If you haven’t heard it yet, apologies must be made in advance, as this song is incredibly catchy and will remain in your head — even if you don’t speak Thai. Featuring the girls in typical kawaii Japanese-inspired outfits in the music video, the group’s most popular song to date, “Koisuru Fortune Cookie” (known as “Khukki Siangthai” in Thai), is a jaunty pop tune featuring nice harmonies, catchy refrains and all the other ingredients that make a pop song a hit. It’s the group’s most popular song, with an impressive 74,000,000 views on YouTube, which is greater than the population of Thailand — not a bad effort for a song in the Thai language. At the end of the video, each member of the group is introduced with her nickname and full name — however, it’ll take more than that to remember their names…
If two is a company and three’s a crowd, what exactly is 26? Well, in Thailand at least, the answer is clear: BNK48. Whilst most girl groups are content with three or four members, BNK48 defy all conventions with a staggering 26 members. Despite criticisms that having so many members will lead to problems in terms of favouritism and screen time, if anything, it’s worked to their advantage. Whilst most members are from Bangkok, some come from further flung corners of the country, such as Isan, Chiang Rai and Chonburi — with three members also from Japan — an effective tool in terms of garnering support from around the country. There’s also a diverse age range, from as young as 14 up to 23 years old, which further boosts the relatability of the group.
In the West, the typical recipe for success in the music business is (theoretically, at least) musical talent. Yet, at BNK48, it’s almost as if that’s not the main consideration. Whilst they are undoubtedly talented, it’s each member’s status as an “idol” that’s appealing to the fans. As an idol, the members are expected to be on their best behaviour in order to be good role models for their followers, and it’s proven a success. Each member has several fan groups across social media, where memes, photos and posts are shared daily between fans eager to support their chosen idol. Through active use of social media channels such as Instagram and live streaming, members of BNK48 are seen as more relatable than other groups, which goes some way to explain their success. Whilst it might be expected that their fans are predominantly teenage girls, that isn’t necessarily the case; plenty of adults and males are also in on the act, as observed on social media and in the video for their single “Koisuru Fortune Cookie”. However, being an idol comes with its restraints. Members of the group aren’t allowed boyfriends — or not publicly, at least — and have to follow other rules to do with social media etiquette that could see them out of the band if broken.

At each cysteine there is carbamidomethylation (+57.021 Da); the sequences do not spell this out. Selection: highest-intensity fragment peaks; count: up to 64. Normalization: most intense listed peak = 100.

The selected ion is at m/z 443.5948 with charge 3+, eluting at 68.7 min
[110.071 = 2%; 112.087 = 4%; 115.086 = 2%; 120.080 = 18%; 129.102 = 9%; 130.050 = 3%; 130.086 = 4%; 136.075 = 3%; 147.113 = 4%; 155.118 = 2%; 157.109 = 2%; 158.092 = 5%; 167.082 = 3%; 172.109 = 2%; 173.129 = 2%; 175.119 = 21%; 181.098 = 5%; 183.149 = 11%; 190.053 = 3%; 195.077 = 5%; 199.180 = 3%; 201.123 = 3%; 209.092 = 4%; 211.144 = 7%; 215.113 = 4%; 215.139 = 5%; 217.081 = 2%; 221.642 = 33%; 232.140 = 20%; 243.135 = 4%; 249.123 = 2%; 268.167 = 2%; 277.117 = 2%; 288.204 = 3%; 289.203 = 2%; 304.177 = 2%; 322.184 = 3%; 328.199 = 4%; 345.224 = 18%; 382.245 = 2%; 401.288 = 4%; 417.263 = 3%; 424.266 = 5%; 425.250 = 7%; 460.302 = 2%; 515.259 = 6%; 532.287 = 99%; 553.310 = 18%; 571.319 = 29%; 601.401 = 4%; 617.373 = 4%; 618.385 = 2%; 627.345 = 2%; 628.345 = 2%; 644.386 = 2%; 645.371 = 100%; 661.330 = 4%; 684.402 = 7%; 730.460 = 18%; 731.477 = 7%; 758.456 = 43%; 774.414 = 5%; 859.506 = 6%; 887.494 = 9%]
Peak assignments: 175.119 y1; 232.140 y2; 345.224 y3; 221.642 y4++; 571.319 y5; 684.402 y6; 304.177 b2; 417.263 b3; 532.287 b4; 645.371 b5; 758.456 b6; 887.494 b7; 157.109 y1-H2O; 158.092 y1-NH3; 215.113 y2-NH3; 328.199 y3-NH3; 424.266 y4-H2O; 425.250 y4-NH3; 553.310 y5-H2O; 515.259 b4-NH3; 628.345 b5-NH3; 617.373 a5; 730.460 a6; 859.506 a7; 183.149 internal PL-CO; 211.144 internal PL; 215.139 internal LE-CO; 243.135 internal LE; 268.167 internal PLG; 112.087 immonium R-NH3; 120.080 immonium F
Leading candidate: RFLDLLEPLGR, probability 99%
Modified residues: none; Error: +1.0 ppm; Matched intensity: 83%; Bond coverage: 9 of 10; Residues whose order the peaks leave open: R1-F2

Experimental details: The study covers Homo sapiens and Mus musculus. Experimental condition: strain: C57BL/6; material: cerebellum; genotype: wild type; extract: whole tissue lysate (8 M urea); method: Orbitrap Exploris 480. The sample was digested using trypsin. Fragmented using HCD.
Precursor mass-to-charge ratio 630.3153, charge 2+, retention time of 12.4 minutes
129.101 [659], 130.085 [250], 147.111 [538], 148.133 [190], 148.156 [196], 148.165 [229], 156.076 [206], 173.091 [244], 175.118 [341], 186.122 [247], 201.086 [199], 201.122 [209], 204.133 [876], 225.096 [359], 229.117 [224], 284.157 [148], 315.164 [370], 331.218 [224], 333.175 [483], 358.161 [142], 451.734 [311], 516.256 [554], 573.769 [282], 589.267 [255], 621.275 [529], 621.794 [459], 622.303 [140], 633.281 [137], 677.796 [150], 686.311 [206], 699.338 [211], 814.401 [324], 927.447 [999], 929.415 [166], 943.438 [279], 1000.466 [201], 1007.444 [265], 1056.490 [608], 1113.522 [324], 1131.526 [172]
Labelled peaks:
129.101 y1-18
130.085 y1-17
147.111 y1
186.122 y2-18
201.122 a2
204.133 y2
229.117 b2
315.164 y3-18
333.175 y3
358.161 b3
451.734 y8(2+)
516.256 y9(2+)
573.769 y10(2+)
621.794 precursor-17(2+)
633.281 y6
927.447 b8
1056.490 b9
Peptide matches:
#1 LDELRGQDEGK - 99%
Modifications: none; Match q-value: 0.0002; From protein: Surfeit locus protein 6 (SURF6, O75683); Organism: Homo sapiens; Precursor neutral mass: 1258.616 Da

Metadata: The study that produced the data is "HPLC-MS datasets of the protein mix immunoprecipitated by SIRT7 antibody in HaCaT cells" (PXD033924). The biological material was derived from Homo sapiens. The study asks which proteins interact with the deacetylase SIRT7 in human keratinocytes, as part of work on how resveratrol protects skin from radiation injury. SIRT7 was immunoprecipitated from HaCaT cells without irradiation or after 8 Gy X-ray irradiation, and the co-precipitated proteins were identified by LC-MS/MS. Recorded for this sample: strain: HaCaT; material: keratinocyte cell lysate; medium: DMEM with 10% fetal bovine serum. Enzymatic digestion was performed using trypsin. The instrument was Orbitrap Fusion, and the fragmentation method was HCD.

A sister group of Japan’s popular AKB48 group, from which also came China’s SNH48 and Indonesia’s JKT48, there’s certainly a blueprint for success to follow. It’s said that in 2017 and 2018, a whopping 200,000,000 THB is to be invested into the group, with profits expected in 2019 as a result of sponsorship, shows and merchandise sales. They’re making the right moves; meet and greets remain popular with the fans, and last week saw the announcement of a collaboration between the group and the Thailand national football team, a move that’s sure to sell merchandise and tap into other markets. Yet whilst streams of singles have been high, physical sales have been low, and doubts remain about the viability of such a large group. Despite these doubts, it’s hard to argue that the first steps of BNK48 have been encouraging — and “Fortune Cookie” more popular than anyone could image — and it’s bound to be an interesting year seeing how they get on.